Also, I give up with Magiq-to-NHibernate, at least for a while. NHibernate has huge features, it let you map your classes in thousand of different ways, and that is awesome. But also it makes it really complicated to work with. And since NHibernate already has mass operation support, it makes sense to stop worring. At least, as I said before, for a while.

So, I will be working on changing the Query API and only for Linq-to-Sql and Entity Framework. Everyone is welcome to contribute implementations for other ORMs.

Next step: Changing the API

Magiq-to-Sql: Compiled queries support

November 25, 2010 Leave a comment

Back on the road with Magiq, at least for a while. I’m working on the development of a framework that could make full use of the Named Scopes feature of Magiq. The problem is that linq-to-sql needs compiled queries in order to speed up the performance and the current API is awful. So I tried to give Magiq the ability of handling compiled queries.

Since Linq is all about expression trees, I knew it will be possible to get from

var value = 3000000;
var query = country.Cities.Query( x => x.Population > value)
                          .OrderBy( x => x.Population);

to something like

var value = 3000000;
var expresson = (dc, id, value) => dc.GetTable<City>()
                                     .Where( x=>x.Id == id )
                                     .SelectMany( x=> x.Cities)
                                     .Where( x => x.Population > 100000 )
                                     .OrderBy( x => x.Population);

var query = CompiledQuery.Compile( expression );

Well, two hours of playing with the Expressions and all worked. The only/main problem is that Expressions instances are created every time so each expression object has a different HashCode and it’s impossible to cache the compiled queries by expression. Sadly, I had to add a parameter named “key” for identifying the compiled query.

This si how the final API looks like:

var value = 3000000;
var query = country.Cities.CompiledQuery( "large-cities-by-country", 
                                          (q,p) => q.Where( x => x.Population > p)
                                                    .OrderBy( x => x.Population),
                                          value );
  • The query will be identified as “large-cities-by-country”.
  • We need to pass the expression to be applied to the collection and the parameters, because we don’t want to hardcode the values in the query.

A small benchmark I’ve done with a simple model executing 5000 queries on a new DataContext each gives, this result:

  • magiq – not compiled: 36457 millisecond
  • magiq – compiled: 22295 millisecond
  • linq2sql – compiled: 22194 millisecond

Magiq-to-NHibernate: Testing for different mapping strategies

April 24, 2010 2 comments

Magiq has a set of tests for each operation (insert, update, delete and query) that should work for any provider, besides the spescific tests that could be wrote for each provider. The problem I faced when testing nhibernate was how to test several mapping strategies with the same test cases.
The good news is it’s very easy with NUnit 🙂
NUnit fully supports parameterized tests, for test cases and fixtures. Using the Parameterized Test Fixtures feature in NUnit 2.5 I created a mapping folder for each strategy to test and added the folder name as a fest fixture parameter. That’s how the test looks likie:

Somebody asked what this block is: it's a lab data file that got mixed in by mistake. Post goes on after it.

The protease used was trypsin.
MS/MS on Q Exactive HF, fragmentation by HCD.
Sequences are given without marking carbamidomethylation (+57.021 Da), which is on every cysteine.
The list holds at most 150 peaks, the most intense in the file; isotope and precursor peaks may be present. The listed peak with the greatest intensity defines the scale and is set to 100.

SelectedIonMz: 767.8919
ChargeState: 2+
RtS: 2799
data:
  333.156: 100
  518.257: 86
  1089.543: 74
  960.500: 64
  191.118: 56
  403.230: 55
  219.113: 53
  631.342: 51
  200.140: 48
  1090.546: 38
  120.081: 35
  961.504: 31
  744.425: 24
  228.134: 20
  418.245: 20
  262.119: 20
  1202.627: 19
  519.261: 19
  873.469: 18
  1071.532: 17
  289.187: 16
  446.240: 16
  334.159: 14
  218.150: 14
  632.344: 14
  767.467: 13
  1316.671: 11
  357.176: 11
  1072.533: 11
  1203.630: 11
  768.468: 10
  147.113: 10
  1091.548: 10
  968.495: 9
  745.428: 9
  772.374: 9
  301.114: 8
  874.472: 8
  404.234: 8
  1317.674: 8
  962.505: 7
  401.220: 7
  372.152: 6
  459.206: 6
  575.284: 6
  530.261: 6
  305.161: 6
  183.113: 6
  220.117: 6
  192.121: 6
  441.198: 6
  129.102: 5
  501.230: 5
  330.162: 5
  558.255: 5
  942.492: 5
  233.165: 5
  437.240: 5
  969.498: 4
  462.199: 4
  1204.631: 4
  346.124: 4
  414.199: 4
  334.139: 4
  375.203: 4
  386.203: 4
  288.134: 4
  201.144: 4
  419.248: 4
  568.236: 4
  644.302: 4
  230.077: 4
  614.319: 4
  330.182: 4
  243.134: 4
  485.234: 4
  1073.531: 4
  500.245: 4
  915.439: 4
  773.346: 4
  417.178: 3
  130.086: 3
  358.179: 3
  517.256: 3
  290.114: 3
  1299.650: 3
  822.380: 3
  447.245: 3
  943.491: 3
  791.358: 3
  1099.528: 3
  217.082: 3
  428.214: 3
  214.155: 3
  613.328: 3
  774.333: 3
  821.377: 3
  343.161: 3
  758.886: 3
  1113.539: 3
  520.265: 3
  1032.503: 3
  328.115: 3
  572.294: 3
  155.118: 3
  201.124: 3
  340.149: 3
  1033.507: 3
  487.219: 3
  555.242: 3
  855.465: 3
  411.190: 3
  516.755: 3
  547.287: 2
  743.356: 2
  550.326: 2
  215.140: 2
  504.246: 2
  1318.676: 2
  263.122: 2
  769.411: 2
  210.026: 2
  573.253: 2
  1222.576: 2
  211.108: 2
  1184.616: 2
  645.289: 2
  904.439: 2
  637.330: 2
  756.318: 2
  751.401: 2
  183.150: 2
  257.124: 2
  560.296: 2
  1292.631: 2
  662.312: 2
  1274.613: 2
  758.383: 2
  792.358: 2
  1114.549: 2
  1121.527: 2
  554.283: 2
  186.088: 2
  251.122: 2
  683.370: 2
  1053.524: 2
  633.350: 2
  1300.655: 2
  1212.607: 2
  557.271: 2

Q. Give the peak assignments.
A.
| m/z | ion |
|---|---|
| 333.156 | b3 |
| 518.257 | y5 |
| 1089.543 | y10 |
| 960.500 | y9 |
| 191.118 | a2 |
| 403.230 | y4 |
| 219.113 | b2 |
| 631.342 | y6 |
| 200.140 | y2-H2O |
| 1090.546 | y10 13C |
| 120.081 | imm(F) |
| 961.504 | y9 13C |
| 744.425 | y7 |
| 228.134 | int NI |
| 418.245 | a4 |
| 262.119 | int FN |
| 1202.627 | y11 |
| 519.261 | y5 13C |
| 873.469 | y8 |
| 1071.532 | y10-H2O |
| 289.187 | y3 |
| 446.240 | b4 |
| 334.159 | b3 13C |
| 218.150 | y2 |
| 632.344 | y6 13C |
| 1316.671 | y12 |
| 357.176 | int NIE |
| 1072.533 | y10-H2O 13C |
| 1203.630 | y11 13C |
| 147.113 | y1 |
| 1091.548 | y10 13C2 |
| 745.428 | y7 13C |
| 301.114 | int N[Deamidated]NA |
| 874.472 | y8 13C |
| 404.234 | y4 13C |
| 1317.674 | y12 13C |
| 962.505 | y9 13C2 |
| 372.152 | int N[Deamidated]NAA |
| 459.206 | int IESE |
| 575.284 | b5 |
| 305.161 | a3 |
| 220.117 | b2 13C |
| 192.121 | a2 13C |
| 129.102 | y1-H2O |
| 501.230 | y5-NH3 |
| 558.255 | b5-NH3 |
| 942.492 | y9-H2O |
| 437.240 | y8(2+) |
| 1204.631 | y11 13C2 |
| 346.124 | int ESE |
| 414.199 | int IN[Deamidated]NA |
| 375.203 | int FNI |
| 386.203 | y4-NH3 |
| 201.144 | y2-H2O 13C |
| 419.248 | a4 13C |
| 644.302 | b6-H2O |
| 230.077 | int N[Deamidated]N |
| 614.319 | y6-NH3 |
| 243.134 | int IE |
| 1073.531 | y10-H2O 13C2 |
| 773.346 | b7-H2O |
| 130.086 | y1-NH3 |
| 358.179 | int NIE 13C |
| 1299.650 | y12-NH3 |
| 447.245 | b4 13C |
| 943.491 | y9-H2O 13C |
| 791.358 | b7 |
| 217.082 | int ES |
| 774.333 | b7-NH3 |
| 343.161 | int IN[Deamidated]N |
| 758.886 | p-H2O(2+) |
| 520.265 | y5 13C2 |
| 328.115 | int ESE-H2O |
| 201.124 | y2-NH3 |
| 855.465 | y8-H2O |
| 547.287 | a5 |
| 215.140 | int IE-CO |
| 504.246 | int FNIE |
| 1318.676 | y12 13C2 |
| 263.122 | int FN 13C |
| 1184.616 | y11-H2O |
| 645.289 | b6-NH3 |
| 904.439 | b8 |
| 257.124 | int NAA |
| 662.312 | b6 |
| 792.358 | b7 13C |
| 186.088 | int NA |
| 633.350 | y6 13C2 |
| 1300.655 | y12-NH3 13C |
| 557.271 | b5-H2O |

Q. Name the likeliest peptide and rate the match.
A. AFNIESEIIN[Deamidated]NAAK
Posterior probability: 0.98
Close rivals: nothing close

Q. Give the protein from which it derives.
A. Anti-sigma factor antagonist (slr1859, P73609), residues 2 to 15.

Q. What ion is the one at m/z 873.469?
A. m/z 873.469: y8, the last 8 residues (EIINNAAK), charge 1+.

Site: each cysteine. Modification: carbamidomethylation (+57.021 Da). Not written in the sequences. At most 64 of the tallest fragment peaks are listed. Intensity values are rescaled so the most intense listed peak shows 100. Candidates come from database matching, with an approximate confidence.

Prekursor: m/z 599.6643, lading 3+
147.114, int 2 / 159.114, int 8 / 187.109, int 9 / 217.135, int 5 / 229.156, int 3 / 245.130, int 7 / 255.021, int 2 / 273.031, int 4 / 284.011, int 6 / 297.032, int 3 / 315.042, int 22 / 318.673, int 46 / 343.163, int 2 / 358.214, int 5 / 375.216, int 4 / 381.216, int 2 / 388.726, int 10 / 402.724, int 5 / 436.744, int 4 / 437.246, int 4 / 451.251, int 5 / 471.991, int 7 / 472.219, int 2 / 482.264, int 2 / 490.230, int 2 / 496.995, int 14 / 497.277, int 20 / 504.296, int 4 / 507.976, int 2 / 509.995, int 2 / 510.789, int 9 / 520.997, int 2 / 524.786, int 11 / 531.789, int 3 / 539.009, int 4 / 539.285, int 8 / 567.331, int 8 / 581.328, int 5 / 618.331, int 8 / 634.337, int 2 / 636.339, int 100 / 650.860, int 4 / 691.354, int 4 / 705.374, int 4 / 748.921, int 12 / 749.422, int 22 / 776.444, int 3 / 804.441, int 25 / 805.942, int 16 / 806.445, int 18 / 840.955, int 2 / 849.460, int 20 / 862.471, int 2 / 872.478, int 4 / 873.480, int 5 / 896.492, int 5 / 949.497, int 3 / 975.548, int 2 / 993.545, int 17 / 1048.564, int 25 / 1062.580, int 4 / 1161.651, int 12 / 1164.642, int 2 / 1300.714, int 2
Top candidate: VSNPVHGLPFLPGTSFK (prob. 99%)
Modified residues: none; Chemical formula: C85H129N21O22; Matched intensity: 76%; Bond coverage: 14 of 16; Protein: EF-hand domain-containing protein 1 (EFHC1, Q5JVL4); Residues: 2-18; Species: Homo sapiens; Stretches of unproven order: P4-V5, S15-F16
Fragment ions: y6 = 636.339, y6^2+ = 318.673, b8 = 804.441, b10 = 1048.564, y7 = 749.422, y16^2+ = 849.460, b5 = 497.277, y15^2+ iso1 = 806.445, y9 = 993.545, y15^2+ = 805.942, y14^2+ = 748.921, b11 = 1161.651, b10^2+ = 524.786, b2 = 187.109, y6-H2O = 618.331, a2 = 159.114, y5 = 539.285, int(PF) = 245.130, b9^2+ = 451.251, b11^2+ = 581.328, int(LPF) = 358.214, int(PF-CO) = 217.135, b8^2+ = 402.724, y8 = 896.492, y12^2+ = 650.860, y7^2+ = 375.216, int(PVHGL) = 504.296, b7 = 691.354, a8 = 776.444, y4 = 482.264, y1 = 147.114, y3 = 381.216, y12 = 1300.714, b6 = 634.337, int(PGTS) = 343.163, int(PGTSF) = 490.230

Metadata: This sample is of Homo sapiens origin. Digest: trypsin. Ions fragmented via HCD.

[TestFixture("subclass")]
[TestFixture("joined-subclass")]
public class MagiqToNHibernateInsertsInheritanceTest {
    //..
}

I love NUnit!

Back to the road

April 20, 2010 Leave a comment

Today I opened Magiq solution for the very first time in weeks. I was actually busy in the past days doing a lot of work but now I’m ready to continue the project and posting.
My next moves with Magiq is:

  • Create the unit tests for <subclass>, <join-subclass>, <union-subclass> and <any> relationships.
  • Resolve the multitable update issue.
  • Fix the unit tests, one by one.

Now I’m working on the refactor of the unit tests for supporting different mappings. I hope this will be finished by the end of the day!

In the days coming I will be working on the multitable update issue, I expect some posting then 😉

Categories: Magiq

Magiq-to-NHibernate: Collection filtering and moving to NHibernate 3

February 25, 2010 1 comment

Few days ago I started having troubles with Linq-to-NHibernate from the current release 2.1.2. The main problem cames when I design the collection filtering strategy. Basically, my idea was to go from:

parent.ChildCollection

to:

session.Linq<Child>().Single( x=>x.Id == parent.Id ).SelectMany( x=>x.ChildCollection );

Having this, we could add many expressions to that queryable as we want.

The thing is, as Chadly posted, Linq-to-nhibernate 1.0 uses the query parameter (the x in the previous expression) as the criteria alias, so this works:

session.Linq<Child>()
       .Single( x=>x.Id == parent.Id )
       .SelectMany( x=>x.ChildCollection, (p,x) => x )
       .Where( x => x.Something );

but this doen’t:

session.Linq<Child>()
       .Single( x=>x.Id == parent.Id )
       .SelectMany( x=>x.ChildCollection, (p,x) => x )
       .Where( z => z.Something );

Since the chosen strategy for dynamically generating the query involved the definition of the “alias” parameter, and the user will need to know which is, I gave up. So I tried NHibernate 3. And it worked 🙂

It was really painful to change what I’ve done for the old linq provider, because it uses criteria and the new one uses hql. It’s not easy at all to get a IDbCommand from a HQL, but not impossible.

By now, deletes, updates, inserts and bulkinserts are working properly for linq-to-nhibernate 2.0 with the same limitation as before: no inheritance, no collections.
In the next days I will be working on collection support, composite ids and mappings.